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January 24, 2011

The biggest moons of the biggest planets are some of the solar system's most remarkable worlds. One of the moons of Jupiter, for example, is covered with giant volcanoes, and geysers on the biggest moon of Neptune squirt dark ice particles and gas high into its thin atmosphere.

The most remarkable of all, though, has to be Titan, the largest moon of Saturn. And what makes it remarkable is not that it looks exotic, but that it looks familiar. Riverbeds flow across its surface, emptying into large lakes. Clouds waft through the sky, perhaps occasionally dumping rain. And giant fields of dunes undulate across its mid-section. In other words, it looks a lot like Earth.

And in some ways it may resemble the Earth of billions of years ago. It has a thick atmosphere that's rich in organic compounds -- the building blocks for life; more about that tomorrow.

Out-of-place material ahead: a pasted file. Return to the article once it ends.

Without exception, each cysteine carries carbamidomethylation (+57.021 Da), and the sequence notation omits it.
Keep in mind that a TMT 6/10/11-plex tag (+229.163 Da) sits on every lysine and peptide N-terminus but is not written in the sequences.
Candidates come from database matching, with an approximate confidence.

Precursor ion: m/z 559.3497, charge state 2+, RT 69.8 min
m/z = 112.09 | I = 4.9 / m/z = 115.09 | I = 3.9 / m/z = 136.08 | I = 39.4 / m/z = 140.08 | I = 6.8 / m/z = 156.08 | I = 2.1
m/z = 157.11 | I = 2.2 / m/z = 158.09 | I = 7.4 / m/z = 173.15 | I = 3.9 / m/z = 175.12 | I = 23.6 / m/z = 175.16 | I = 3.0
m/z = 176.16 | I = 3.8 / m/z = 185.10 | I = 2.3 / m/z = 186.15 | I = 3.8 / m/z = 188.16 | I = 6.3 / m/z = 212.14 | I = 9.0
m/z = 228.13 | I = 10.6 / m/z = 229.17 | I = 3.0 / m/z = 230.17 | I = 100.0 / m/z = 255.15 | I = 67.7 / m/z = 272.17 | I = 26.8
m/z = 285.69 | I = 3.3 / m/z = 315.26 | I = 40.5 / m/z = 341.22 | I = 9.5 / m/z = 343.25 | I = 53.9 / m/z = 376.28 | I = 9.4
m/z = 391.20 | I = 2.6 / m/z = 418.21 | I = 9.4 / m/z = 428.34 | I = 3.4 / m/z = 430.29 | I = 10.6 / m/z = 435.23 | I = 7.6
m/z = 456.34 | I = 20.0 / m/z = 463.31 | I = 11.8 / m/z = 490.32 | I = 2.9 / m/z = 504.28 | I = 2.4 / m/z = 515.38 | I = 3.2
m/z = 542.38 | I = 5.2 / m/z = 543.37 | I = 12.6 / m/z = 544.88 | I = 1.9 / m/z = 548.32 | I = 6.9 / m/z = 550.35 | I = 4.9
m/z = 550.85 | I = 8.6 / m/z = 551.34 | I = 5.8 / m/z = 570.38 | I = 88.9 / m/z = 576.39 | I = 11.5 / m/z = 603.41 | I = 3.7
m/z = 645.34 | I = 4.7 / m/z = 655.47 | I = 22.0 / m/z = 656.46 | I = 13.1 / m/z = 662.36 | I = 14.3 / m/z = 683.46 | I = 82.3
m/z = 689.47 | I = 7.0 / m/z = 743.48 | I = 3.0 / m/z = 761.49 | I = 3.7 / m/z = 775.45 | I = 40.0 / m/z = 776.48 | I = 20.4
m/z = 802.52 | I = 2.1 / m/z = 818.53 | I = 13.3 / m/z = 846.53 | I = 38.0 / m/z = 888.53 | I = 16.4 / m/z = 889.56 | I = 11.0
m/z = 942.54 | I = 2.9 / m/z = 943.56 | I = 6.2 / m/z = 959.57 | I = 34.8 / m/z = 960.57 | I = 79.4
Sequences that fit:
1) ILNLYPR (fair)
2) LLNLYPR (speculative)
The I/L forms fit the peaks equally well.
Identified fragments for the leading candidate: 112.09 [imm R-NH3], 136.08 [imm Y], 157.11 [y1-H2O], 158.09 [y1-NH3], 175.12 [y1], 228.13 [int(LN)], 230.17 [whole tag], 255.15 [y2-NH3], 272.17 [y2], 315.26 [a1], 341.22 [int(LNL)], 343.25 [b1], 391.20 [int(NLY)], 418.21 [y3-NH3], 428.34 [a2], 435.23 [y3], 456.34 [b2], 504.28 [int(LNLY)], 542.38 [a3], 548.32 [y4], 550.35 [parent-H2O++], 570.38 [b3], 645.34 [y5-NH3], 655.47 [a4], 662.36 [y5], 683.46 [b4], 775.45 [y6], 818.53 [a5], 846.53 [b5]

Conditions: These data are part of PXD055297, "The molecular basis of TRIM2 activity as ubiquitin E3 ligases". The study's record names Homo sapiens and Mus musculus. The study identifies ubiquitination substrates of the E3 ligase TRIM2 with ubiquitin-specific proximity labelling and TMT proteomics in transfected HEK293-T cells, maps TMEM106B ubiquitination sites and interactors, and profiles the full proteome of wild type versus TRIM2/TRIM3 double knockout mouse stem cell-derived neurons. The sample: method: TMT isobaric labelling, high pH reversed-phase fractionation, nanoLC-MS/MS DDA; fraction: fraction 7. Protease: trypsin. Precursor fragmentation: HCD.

There's one big difference between Earth and Titan, though: temperatures. Titan is so cold that water is frozen as hard as granite. So the liquid that forms the clouds, carves the rivers, and fills the lakes is probably ethane or methane. Even so, in many ways Titan is the most Earth-like world in the solar system -- a familiar landscape that makes it a remarkable world.

Saturn is in good view in the morning sky right now. It looks like a bright golden star. Tomorrow, it stands to the upper left of the Moon as they climb into view around 1 a.m. The star Spica rounds out the view, to the lower left of the Moon.

Script by Damond Benningfield, Copyright 2010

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